You may remember a few weeks back we gathered some items from the autumn landscape with the promise that we would have a project for you.  Well, here it is, our Gather Fall Bounty project, Suet Cakes to feed our fine feathered friends out in this crazy winter we’ve been having.

Here’s what we collected…

 

Here’s what we bought…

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And…

Along with an empty milk carton here’s what we found around the house…

For our ‘recipe’ we adapted THIS recipe from the Farmer’s Almanac online.

First we had the kids pick the berries from the items we had found.  Little Chef was so excited to finally get to pick the ‘bird berries’ (Rose Hips)  from the decorations around the house.

And we set the oldest helper to work cutting our milk carton to use as moulds for the cakes.

Set these on a cookie sheet for filling.  This size should fit well into a store bought suet cake holder.  You could free form this step if you wanted, just check your holder’s measurements to make sure whatever shape you end up with fits well.

We put the suet and peanut butter in a sauce pan and melted until smooth.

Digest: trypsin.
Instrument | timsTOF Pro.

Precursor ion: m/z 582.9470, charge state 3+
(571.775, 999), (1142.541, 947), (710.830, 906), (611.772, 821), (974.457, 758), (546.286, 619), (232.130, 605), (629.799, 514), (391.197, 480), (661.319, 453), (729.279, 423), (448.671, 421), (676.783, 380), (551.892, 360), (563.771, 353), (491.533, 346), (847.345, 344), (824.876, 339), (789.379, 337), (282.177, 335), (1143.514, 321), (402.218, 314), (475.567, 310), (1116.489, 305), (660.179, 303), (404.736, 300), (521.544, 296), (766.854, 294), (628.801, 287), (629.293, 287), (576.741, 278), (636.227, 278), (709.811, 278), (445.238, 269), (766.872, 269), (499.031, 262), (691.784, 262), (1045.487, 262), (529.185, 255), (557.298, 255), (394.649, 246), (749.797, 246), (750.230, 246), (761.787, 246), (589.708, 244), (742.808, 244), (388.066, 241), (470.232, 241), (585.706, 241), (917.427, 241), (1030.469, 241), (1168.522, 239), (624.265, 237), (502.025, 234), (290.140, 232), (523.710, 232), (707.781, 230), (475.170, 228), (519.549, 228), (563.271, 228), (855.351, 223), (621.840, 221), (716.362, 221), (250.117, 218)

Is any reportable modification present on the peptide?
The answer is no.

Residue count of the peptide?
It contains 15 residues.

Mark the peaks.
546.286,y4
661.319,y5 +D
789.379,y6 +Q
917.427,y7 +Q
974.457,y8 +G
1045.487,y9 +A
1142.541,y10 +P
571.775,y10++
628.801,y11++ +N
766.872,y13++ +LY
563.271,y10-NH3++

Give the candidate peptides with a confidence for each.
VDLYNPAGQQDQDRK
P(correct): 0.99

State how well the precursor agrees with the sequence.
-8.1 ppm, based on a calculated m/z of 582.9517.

Then we added the rose hips, cornmeal and birdseed and stirred until the ingredients were evenly distributed through out.  The mixture will seem soupy and that’s okay.

Because we are impatient we put the whole pot in an ice bath in the sink to help it cool down enough to handle it.  The mixture will also start to solidify again.  While the mixture cools take some time to cut some lengths of twine about 18″ long to form your hanging cakes around.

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While the mixture is warm but solid enough to handle scoop out a handful and pack it around the string.  Double up the string before packing the suet mixture to create a loop for hanging.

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Pack the mixture into your moulds adding some extra dried cranberries to the outside.  This is a great job for the smaller kids that may be helping you as it requires less coordination.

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When the hanging cakes have solidified enough to pick up tie a piece of yarn or additional string to the top of the cake.  This gives the birds something to hold onto while enjoying their little treat.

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We had some bits that didn’t adhere to our finished product so, while the rest of the cakes finished solidifying, we let the birds help us clean up by putting the crumbs on plates and setting them outside for the birds to enjoy right away.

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The next morning we had quite a few visitors to watch from the window.

We made more cakes than we needed to use right away so the extras will store in the fridge or freezer until we need them.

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